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RFCs for Strapi future changes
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Strapi RFCs

Some important changes in Strapi require some thoughts to be put into the design phase before starting working on a PR.

The RFC (Request For Comments) process will help us create consensus among the core team and include as much feedback as possible from the community, for these upcoming changes.


  • Clone the repository.
  • Copy the (leave the xxxx at the beginning) file to the rfcs folder.
  • Write your RFC in the copied file.
  • Make a pull request (create a link to the rendered RFC file in the PR description).
  • Wait for comments and try building consensus while integrating feedbacks into the proposal.
  • Eventually, the core team will decide whether the RFC should be accepted or rejected.

Final Step

  • In case the PR is rejected, a core team member will close the PR with a comment explaining the rational for rejection.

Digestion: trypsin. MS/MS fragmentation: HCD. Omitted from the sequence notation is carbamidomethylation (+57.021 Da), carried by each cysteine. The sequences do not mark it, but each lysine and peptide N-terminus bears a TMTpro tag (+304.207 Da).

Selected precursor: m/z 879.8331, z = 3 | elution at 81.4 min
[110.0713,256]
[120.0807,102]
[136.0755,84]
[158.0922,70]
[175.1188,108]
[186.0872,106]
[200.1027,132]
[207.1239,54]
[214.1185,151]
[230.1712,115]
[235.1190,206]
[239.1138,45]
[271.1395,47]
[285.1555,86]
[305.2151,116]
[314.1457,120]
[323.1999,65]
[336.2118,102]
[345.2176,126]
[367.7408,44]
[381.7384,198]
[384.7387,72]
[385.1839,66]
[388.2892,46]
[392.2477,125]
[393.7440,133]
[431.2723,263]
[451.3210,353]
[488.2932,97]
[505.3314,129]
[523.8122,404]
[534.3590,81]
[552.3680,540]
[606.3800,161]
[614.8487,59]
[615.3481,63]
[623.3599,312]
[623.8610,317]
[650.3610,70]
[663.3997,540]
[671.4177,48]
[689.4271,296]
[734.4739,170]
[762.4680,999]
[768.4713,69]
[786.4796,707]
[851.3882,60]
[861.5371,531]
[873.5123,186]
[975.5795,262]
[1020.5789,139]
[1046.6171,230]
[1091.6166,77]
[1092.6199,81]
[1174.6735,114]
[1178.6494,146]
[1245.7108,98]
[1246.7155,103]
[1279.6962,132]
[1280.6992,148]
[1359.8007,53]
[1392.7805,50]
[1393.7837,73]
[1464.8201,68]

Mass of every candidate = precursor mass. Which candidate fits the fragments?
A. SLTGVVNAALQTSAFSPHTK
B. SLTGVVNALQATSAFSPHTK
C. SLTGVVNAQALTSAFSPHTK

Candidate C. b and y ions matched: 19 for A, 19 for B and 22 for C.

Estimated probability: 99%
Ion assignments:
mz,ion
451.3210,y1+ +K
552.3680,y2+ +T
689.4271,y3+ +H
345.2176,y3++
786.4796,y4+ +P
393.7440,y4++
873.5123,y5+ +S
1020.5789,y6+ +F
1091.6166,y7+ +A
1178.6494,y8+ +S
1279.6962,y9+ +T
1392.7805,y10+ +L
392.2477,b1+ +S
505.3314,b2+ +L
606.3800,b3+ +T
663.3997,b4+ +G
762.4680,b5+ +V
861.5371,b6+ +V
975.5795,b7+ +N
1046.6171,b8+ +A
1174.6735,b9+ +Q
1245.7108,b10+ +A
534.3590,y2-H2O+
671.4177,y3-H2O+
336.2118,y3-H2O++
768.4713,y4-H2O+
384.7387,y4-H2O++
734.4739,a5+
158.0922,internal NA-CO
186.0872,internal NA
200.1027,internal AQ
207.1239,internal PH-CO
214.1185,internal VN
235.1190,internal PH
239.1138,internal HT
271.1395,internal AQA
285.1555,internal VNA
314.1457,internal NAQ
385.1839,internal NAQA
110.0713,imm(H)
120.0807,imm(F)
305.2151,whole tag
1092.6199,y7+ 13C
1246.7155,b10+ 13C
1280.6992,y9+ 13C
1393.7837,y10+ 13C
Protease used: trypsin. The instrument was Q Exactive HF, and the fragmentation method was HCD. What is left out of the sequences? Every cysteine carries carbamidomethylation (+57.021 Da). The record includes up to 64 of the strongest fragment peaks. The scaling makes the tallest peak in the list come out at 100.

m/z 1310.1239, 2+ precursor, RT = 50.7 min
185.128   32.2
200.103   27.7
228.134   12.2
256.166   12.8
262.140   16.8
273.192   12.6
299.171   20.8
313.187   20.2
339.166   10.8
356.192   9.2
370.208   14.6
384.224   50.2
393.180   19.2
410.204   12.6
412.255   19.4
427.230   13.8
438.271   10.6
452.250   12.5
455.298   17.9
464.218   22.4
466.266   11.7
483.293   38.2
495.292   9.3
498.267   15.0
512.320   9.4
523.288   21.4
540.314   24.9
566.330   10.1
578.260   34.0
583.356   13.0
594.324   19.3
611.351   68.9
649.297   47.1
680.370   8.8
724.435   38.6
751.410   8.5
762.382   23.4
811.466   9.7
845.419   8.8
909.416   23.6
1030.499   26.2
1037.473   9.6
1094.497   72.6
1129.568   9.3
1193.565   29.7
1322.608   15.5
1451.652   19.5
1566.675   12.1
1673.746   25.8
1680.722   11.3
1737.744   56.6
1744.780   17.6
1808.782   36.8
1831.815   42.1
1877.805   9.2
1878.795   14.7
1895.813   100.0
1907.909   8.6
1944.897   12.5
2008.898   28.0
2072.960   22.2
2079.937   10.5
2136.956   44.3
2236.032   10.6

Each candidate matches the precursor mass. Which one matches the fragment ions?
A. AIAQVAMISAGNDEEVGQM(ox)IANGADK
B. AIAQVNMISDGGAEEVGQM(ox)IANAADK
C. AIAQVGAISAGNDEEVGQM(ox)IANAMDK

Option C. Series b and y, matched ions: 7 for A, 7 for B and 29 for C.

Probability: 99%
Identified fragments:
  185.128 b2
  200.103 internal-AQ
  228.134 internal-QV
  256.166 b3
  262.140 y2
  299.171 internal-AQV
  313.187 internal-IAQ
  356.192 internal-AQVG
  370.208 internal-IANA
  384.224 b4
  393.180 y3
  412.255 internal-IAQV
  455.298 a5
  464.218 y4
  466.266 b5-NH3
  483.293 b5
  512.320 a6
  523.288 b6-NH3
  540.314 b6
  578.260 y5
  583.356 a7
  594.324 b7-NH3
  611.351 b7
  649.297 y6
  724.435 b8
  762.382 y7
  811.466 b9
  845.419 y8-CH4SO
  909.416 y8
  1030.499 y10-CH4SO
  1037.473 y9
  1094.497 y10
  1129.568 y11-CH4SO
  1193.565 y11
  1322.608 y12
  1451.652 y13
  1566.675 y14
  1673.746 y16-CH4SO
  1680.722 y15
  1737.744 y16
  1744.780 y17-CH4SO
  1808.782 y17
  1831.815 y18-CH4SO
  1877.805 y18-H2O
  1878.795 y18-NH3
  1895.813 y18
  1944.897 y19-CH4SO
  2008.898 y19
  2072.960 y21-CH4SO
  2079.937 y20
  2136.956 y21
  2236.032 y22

• In case the proposal is accepted the PR will be merged and the RFC will become 'active'.

Active RFCs

Once an RFC becomes active, then authors may implement it and submit the feature as a pull request to the Strapi repository.

A RFC being 'active' does not necessarily mean the feature will ultimately be merged; it does mean that the core team has agreed to it in principle and are open to merging it.

Furthermore, the fact that a given RFC has been accepted and is 'active' implies nothing about what priority is assigned to its implementation, nor whether anybody is currently working on it.

Reviewing RFCs

Each week the team will attempt to review some portion of then open RFC pull requests.

Strapi's RFC process owes its inspiration to the React RFC process, Yarn RFC process, Rust RFC process, and Ember RFC process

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